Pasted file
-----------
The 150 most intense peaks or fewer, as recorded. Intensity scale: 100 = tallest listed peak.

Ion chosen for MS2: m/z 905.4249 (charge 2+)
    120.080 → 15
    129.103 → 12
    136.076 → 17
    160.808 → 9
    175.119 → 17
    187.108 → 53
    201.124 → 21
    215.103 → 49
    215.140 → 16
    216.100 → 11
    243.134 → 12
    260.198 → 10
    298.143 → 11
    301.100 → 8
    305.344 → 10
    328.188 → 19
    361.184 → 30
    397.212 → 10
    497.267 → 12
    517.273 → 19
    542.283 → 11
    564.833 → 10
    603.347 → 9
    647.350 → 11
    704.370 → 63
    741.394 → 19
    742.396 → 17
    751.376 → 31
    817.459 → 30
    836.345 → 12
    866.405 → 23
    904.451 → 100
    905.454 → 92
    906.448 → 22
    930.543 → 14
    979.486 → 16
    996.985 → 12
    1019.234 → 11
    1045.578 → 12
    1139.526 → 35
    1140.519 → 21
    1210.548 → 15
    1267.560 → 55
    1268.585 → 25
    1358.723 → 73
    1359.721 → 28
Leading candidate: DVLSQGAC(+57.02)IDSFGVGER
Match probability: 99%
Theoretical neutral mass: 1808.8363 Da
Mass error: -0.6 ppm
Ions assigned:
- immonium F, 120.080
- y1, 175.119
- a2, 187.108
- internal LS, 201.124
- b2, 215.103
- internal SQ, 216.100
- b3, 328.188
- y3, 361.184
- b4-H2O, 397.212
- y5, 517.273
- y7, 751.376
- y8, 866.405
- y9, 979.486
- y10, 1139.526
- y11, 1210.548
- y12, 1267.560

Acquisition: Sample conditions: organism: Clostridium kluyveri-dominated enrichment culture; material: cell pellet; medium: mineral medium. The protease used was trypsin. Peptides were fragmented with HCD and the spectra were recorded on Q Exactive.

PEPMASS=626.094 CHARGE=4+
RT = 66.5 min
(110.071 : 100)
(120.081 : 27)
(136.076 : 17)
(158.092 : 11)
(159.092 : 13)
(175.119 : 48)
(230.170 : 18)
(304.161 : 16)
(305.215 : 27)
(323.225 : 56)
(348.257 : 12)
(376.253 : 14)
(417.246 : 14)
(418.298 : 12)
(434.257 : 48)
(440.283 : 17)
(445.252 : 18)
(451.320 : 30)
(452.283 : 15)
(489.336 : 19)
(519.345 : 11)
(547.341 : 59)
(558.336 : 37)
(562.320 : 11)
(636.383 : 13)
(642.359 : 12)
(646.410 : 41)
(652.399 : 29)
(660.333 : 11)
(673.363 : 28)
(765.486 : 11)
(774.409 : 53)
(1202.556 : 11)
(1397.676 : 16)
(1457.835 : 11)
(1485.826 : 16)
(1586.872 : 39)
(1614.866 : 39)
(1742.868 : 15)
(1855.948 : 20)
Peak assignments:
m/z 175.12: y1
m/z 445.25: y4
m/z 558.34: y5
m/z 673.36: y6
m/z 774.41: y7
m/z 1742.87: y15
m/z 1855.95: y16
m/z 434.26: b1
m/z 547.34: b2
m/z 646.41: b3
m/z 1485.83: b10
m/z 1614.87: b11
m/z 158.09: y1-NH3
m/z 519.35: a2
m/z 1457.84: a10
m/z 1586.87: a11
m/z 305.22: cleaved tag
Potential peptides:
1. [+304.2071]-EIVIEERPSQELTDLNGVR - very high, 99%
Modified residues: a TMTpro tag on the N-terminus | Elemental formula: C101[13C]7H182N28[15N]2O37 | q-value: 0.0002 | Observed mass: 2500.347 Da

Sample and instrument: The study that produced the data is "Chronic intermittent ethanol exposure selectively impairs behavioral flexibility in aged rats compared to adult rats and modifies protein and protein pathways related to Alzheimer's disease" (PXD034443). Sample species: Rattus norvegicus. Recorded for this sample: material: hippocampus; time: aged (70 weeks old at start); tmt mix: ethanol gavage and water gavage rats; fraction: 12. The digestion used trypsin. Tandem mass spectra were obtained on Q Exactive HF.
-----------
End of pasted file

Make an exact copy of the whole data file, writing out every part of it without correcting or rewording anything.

The 150 most intense peaks or fewer, as recorded. Intensity scale: 100 = tallest listed peak.

Ion chosen for MS2: m/z 905.4249 (charge 2+)
    120.080 → 15
    129.103 → 12
    136.076 → 17
    160.808 → 9
    175.119 → 17
    187.108 → 53
    201.124 → 21
    215.103 → 49
    215.140 → 16
    216.100 → 11
    243.134 → 12
    260.198 → 10
    298.143 → 11
    301.100 → 8
    305.344 → 10
    328.188 → 19
    361.184 → 30
    397.212 → 10
    497.267 → 12
    517.273 → 19
    542.283 → 11
    564.833 → 10
    603.347 → 9
    647.350 → 11
    704.370 → 63
    741.394 → 19
    742.396 → 17
    751.376 → 31
    817.459 → 30
    836.345 → 12
    866.405 → 23
    904.451 → 100
    905.454 → 92
    906.448 → 22
    930.543 → 14
    979.486 → 16
    996.985 → 12
    1019.234 → 11
    1045.578 → 12
    1139.526 → 35
    1140.519 → 21
    1210.548 → 15
    1267.560 → 55
    1268.585 → 25
    1358.723 → 73
    1359.721 → 28
Leading candidate: DVLSQGAC(+57.02)IDSFGVGER
Match probability: 99%
Theoretical neutral mass: 1808.8363 Da
Mass error: -0.6 ppm
Ions assigned:
- immonium F, 120.080
- y1, 175.119
- a2, 187.108
- internal LS, 201.124
- b2, 215.103
- internal SQ, 216.100
- b3, 328.188
- y3, 361.184
- b4-H2O, 397.212
- y5, 517.273
- y7, 751.376
- y8, 866.405
- y9, 979.486
- y10, 1139.526
- y11, 1210.548
- y12, 1267.560

Acquisition: Sample conditions: organism: Clostridium kluyveri-dominated enrichment culture; material: cell pellet; medium: mineral medium. The protease used was trypsin. Peptides were fragmented with HCD and the spectra were recorded on Q Exactive.

PEPMASS=626.094 CHARGE=4+
RT = 66.5 min
(110.071 : 100)
(120.081 : 27)
(136.076 : 17)
(158.092 : 11)
(159.092 : 13)
(175.119 : 48)
(230.170 : 18)
(304.161 : 16)
(305.215 : 27)
(323.225 : 56)
(348.257 : 12)
(376.253 : 14)
(417.246 : 14)
(418.298 : 12)
(434.257 : 48)
(440.283 : 17)
(445.252 : 18)
(451.320 : 30)
(452.283 : 15)
(489.336 : 19)
(519.345 : 11)
(547.341 : 59)
(558.336 : 37)
(562.320 : 11)
(636.383 : 13)
(642.359 : 12)
(646.410 : 41)
(652.399 : 29)
(660.333 : 11)
(673.363 : 28)
(765.486 : 11)
(774.409 : 53)
(1202.556 : 11)
(1397.676 : 16)
(1457.835 : 11)
(1485.826 : 16)
(1586.872 : 39)
(1614.866 : 39)
(1742.868 : 15)
(1855.948 : 20)
Peak assignments:
m/z 175.12: y1
m/z 445.25: y4
m/z 558.34: y5
m/z 673.36: y6
m/z 774.41: y7
m/z 1742.87: y15
m/z 1855.95: y16
m/z 434.26: b1
m/z 547.34: b2
m/z 646.41: b3
m/z 1485.83: b10
m/z 1614.87: b11
m/z 158.09: y1-NH3
m/z 519.35: a2
m/z 1457.84: a10
m/z 1586.87: a11
m/z 305.22: cleaved tag
Potential peptides:
1. [+304.2071]-EIVIEERPSQELTDLNGVR - very high, 99%
Modified residues: a TMTpro tag on the N-terminus | Elemental formula: C101[13C]7H182N28[15N]2O37 | q-value: 0.0002 | Observed mass: 2500.347 Da

Sample and instrument: The study that produced the data is "Chronic intermittent ethanol exposure selectively impairs behavioral flexibility in aged rats compared to adult rats and modifies protein and protein pathways related to Alzheimer's disease" (PXD034443). Sample species: Rattus norvegicus. Recorded for this sample: material: hippocampus; time: aged (70 weeks old at start); tmt mix: ethanol gavage and water gavage rats; fraction: 12. The digestion used trypsin. Tandem mass spectra were obtained on Q Exactive HF.